3D printing is a means of mass customization, which can be achieved by applying multiple heads on a single machine. Many of the incredible applications for 3D printing have been in the biomedical field, such as the production of custom surrogates for human organs from tissue-like materials. In fact, reports indicate that 3D printing has been used to replicate a human jaw implant or a human ear, fabricated from micro-droplets of human stem cells. Some have predicted the possibility of reproducing the human hearing channels, thus obviating the need for hearing aids.
Today, 3D printing appears to focus on rapid prototyping and production of three-dimensional objects such as replacement parts for machines, buildings, gadgets, etc. The technology is obviously quite suitable for design, development, and even manufacture of singular shapes of packages in the family of bottles, trays, bowls, cups, etc., but not yet multiples. Some three-dimensional effects on packaging surfaces involve the application of diffraction devices and in-line molding, but these are expensive and thus limited to special events or high-end personal care packages. With 3D printing, the three-dimensional effects can be built onto a package’s surface. For example, an oil or acrylic painting or a photograph can be scanned for its surface effects such as brush strokes along with perfect reproduction of artist’s colors, tones, and impacts and converted into a high-resolution reproduction that becomes the package surface. Apprintus (www.apprintus.com) has developed a means of scanning and 3D printing of original art with full texture. Contemporary wine labels often attempt to capture the richness of classical art in two dimensions. With 3D printing, the essential features of the original art are reproduced to attract consumers via shelf displays and wine cellars. While wine labels might be targeting high-end applications, the very concept of offering these visual and tactile effects should intrigue marketing managers for other food products.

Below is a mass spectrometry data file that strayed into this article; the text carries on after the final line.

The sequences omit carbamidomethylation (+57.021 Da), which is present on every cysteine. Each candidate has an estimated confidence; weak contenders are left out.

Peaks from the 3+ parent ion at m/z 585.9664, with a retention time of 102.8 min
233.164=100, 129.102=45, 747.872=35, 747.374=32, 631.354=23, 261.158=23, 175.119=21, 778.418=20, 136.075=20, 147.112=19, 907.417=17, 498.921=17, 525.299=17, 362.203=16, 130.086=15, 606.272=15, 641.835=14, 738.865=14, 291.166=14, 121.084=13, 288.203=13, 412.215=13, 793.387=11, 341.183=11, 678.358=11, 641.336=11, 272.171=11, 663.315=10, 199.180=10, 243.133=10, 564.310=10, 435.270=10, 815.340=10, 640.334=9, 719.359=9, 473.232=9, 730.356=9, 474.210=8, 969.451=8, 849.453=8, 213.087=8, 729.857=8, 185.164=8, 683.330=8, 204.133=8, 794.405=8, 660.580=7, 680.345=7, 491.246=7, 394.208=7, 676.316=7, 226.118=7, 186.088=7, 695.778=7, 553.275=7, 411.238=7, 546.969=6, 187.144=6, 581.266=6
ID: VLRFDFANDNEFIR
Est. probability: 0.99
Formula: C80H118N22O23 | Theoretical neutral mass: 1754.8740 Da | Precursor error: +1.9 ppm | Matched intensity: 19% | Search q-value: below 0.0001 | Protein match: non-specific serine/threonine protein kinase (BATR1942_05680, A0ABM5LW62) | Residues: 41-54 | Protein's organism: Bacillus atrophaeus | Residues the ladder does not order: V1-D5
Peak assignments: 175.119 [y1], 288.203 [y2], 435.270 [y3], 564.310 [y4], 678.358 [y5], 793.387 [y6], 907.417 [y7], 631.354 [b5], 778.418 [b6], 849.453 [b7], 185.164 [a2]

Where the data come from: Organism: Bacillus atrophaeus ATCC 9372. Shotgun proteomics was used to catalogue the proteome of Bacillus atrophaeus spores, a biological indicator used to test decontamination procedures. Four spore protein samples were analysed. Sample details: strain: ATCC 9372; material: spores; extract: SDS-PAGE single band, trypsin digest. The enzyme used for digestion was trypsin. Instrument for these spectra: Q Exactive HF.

Although stereographic design appears to be the initial food package application, consider that functional materials may be selectively introduced to enhance the properties of the package. Envision, for example, the addition of oxygen barrier materials to corners of thermo-formed trays or cups to convert a package into a complete oxygen barrier. The possibilities could be endless.
Aaron L. Brody, Ph.D., CFS, Contributing Editor
President and CEO, Packaging/Brody Inc., Duluth, Ga.,
and Adjunct Professor, University of Georgia